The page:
Monday, February 15, 2016

Writing in Plain Language, Part 5: Runaway Sentences


Fluency is a common first-draft problem. Most people think of nonfluent writing as choppy, awkward, disconnected phrasing from people who are unschooled in composing with a graceful style. But fluency can also result from overlong, convoluted constructions written by overeducated people who use a style unfit for the message they are conveying. Here is an example from the middle of an article in the New York Times, which is widely praised for a high-quality writing style:

On Tuesday, three days after the plane disappeared while on an overnight flight to Beijing, General Rodzali was quoted in a Malaysian newspaper as saying the military received signals on Saturday that after the aircraft stopped communicating with ground controllers, it turned from heading northeast to heading west, lowered its altitude and flew hundreds of miles across Peninsular Malaysia and out of the Strait of Malacca before the tracking went blank. ("Radar Blips Baffle Officials in Malaysian Jet Inquiry" by Thomas Fuller and Michael Forsythe, New York Times, March 12, 2014)

The problem with this sentence is not so much its 71-word length as its packing of at least 16 ideas, depending on how you count:

  1. General Rodzali was quoted on Tuesday.
  2. General Rodzali was quoted in a Malaysian newspaper.
  3. General Rodzali was quoted three days after the plane disappeared.
  4. The plane disappeared while on an overnight flight.
  5. The plane was heading to Beijing.
  6. General Rodzali was quoted as saying the military received signals.
  7. The signals received were on Saturday.
  8. The signals said that tracking of the plane went blank.
  9. The tracking went blank after the aircraft stopped communicating with ground controllers.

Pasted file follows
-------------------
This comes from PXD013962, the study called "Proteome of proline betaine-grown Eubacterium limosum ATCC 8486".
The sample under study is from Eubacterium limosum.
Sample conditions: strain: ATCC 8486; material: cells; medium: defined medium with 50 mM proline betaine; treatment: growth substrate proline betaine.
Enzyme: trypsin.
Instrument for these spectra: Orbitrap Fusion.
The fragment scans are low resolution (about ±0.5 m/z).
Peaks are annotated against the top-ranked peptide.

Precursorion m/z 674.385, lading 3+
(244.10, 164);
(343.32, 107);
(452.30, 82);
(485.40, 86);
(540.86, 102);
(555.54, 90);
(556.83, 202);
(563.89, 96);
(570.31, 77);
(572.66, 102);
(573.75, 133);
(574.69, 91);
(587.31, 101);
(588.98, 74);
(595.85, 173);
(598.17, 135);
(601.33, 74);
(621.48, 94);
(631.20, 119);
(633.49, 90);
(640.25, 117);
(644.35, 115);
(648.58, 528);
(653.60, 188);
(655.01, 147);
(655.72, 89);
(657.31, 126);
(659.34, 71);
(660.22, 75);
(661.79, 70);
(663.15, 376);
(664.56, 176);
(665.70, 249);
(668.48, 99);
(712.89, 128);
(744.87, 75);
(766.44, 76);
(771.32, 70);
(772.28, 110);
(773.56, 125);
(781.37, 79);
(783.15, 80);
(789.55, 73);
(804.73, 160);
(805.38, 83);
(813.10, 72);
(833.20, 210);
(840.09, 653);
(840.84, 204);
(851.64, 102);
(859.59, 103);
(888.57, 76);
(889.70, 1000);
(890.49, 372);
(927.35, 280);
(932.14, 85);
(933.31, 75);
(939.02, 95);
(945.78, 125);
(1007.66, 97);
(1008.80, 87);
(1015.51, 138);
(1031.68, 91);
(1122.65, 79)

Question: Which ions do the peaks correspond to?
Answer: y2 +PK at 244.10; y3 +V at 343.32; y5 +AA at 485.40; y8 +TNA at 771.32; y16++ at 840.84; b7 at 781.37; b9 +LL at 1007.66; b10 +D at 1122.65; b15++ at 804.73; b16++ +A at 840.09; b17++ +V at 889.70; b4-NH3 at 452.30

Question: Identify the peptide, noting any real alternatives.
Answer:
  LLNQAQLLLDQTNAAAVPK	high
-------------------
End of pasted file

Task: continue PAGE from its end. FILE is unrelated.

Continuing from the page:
10. The aircraft stopped communicating with ground controllers.
  11. The aircraft turned from heading northeast.
  12. The aircraft then headed west.
  13. The aircraft lowered its altitude.
  14. The aircraft flew hundreds of miles.
  15. The aircraft flew across Peninsular Malaysia.
  16. The aircraft flew out of the Strait of Malacca.

Many people cannot recall their mobile phone number, let alone 15 ideas they are reading for the first time. The ways to rewrite this sentence are nearly infinite, but the best way for purposeful writers to edit it is to start with the point that matters most to them. Here is one possibility:

Three days after the incident, a Malaysian newspaper quoted General Rodzali on Tuesday as saying the military received signals when the plane disappeared on a Saturday overnight flight to Beijing. The report states after the aircraft stopped communicating with ground controllers, it turned from heading northeast to heading west, lowered its altitude and flew hundreds of miles across Peninsular Malaysia and out of the Strait of Malacca before tracking went blank.

The original one 71-word sentence has become two sentences totaling 71 words (30 and 41). The word count is not the big deal. But the revision separates the Malaysian newspaper's quoting of the general from the detailed events of the aircraft, making the reading more understandable.

When editing a  convoluted sentence, separate the ideas you are advancing based on the keys points of your message. Your communication will seem plainer and more digestible.